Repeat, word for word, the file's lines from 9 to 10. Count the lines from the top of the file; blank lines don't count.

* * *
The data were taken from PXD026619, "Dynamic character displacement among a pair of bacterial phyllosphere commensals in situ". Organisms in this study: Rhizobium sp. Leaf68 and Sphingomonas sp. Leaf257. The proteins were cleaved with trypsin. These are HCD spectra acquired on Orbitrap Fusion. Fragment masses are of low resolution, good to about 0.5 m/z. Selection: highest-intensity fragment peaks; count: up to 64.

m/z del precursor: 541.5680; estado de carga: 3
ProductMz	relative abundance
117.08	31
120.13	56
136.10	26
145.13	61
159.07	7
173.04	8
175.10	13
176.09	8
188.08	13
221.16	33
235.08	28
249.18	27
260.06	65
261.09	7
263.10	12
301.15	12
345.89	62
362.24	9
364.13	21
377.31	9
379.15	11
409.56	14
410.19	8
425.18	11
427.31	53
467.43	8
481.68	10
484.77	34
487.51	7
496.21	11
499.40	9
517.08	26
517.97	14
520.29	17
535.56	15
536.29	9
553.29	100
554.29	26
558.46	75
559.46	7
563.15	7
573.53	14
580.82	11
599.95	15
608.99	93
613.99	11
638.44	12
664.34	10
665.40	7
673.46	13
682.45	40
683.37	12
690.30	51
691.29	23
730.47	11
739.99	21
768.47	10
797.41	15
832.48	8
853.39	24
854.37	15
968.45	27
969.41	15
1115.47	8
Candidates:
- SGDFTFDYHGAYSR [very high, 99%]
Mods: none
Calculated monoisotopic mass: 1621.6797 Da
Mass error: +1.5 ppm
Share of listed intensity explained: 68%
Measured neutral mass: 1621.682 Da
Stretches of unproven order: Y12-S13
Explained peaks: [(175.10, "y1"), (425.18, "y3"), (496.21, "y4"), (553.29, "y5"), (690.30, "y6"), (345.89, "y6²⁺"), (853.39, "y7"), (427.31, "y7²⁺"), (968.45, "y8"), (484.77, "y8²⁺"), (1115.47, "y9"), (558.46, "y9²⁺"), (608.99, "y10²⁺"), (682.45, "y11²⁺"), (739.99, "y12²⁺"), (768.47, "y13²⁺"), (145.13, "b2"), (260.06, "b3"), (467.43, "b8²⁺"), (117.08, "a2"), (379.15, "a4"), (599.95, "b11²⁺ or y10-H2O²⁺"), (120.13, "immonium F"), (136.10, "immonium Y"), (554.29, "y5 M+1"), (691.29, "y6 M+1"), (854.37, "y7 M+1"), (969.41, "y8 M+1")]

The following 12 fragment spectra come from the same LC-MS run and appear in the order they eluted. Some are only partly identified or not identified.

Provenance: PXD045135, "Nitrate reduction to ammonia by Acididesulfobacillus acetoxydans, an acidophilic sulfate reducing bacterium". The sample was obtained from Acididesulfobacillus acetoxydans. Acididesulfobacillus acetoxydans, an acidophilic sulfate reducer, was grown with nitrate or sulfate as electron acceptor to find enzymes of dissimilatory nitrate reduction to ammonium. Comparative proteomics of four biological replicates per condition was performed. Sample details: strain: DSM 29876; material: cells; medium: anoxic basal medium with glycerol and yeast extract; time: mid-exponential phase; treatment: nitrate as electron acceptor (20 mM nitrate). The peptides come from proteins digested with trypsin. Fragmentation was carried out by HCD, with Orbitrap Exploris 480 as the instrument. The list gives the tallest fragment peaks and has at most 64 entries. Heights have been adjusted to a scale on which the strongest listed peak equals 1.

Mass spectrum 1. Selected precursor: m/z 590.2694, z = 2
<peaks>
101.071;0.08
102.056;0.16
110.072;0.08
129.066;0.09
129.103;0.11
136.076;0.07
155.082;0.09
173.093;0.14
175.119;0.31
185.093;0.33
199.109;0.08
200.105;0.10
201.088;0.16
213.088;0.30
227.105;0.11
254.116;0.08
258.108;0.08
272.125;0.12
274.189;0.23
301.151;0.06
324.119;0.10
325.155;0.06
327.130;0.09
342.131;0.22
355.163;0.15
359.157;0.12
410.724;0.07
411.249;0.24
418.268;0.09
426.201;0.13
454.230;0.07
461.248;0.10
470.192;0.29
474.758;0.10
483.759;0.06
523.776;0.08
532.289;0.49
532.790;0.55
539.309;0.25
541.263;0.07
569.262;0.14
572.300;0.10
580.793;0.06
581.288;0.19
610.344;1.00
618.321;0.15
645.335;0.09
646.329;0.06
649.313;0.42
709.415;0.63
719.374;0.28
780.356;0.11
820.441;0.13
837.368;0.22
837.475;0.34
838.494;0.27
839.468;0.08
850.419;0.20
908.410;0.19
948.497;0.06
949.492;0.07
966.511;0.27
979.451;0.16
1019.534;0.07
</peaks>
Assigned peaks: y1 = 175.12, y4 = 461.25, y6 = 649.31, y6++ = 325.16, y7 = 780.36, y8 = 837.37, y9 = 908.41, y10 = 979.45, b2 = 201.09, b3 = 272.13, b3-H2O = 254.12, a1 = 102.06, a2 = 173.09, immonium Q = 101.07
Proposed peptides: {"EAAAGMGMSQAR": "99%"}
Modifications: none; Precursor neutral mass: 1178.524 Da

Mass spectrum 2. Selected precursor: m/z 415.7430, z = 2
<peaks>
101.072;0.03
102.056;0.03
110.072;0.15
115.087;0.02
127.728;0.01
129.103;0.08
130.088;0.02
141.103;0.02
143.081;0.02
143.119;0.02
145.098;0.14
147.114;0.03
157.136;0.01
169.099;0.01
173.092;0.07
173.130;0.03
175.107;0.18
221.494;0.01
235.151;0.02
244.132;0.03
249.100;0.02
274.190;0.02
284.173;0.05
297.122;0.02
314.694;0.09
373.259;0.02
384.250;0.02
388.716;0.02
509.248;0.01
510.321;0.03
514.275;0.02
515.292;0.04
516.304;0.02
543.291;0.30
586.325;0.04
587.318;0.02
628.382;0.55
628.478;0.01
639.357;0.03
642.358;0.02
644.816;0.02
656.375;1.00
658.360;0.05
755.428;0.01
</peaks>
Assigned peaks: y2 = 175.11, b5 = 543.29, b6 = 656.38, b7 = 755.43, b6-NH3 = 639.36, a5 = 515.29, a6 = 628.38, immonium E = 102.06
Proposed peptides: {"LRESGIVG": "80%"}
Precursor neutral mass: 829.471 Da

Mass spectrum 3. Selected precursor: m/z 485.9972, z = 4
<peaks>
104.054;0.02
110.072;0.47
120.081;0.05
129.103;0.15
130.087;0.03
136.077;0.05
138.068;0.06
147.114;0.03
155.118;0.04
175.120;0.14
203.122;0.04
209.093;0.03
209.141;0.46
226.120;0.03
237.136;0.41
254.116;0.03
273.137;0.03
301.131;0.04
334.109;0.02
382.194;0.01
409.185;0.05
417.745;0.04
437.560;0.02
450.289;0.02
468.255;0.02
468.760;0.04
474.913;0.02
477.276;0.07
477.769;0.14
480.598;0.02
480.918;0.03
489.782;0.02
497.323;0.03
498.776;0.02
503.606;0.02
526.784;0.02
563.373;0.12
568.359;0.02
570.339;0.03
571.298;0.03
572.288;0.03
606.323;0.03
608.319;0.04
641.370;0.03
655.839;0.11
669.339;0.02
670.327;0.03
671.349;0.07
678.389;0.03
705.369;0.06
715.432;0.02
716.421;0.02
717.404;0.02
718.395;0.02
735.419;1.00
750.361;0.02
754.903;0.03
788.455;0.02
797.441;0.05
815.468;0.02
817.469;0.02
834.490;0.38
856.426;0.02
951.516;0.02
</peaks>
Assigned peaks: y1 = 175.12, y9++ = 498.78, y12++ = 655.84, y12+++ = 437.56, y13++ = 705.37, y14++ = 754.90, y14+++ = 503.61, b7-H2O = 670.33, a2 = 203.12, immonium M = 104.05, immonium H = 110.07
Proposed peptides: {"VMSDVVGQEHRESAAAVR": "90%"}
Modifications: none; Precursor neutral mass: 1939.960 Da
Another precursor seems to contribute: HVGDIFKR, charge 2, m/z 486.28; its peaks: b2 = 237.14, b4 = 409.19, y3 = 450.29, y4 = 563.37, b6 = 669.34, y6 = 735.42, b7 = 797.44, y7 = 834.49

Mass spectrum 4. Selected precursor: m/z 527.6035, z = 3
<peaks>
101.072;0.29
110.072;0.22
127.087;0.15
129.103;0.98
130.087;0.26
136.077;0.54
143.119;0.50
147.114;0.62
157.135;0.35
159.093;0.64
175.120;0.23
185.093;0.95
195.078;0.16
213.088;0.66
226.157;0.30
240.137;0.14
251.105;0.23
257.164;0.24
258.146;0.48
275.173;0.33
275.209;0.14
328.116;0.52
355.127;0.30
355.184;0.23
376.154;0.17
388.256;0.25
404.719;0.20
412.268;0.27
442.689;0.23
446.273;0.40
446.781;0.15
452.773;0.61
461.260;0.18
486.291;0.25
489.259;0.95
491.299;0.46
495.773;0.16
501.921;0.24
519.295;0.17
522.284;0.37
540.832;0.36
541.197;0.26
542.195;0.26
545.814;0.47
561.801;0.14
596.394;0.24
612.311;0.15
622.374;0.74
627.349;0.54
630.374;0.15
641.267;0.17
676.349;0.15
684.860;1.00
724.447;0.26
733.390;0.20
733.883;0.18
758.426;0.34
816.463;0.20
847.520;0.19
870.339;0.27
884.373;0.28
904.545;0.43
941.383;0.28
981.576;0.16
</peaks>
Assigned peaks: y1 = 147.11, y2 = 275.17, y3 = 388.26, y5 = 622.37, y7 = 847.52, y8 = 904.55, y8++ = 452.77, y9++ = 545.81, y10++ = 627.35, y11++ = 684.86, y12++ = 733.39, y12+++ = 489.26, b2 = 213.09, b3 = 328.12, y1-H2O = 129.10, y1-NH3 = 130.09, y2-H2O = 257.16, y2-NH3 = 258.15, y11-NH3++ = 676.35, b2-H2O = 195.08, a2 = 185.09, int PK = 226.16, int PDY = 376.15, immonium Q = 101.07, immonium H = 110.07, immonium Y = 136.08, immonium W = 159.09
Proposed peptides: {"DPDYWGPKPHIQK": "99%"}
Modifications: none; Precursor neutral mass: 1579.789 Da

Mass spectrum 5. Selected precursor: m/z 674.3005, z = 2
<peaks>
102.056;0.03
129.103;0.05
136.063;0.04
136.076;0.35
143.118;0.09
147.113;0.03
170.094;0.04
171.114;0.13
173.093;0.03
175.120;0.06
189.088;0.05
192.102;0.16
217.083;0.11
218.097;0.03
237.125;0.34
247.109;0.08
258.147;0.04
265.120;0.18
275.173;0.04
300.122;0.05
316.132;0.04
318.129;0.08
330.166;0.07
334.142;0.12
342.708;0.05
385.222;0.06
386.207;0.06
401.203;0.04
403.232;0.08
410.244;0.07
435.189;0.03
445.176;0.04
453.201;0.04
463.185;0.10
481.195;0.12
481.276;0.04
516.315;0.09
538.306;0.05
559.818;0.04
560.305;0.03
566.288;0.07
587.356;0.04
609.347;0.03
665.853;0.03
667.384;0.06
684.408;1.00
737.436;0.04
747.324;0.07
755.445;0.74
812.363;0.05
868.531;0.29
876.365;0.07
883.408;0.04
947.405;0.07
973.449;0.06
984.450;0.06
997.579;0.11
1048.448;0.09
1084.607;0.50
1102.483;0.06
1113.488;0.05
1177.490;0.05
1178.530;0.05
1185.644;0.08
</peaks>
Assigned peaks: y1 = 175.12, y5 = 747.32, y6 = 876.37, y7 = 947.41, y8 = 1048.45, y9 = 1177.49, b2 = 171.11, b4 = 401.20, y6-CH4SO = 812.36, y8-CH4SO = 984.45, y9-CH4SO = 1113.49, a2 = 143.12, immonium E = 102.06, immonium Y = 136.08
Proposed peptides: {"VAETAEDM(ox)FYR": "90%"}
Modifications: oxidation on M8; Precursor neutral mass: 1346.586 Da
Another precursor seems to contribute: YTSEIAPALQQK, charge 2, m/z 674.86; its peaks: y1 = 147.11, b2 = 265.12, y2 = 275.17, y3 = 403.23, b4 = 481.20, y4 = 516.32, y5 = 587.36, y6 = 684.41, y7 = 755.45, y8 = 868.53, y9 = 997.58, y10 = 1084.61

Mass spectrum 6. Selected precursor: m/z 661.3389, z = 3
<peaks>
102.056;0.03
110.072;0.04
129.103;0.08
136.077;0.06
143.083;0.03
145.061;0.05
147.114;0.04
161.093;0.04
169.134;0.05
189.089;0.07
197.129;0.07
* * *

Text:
173.04	8
175.10	13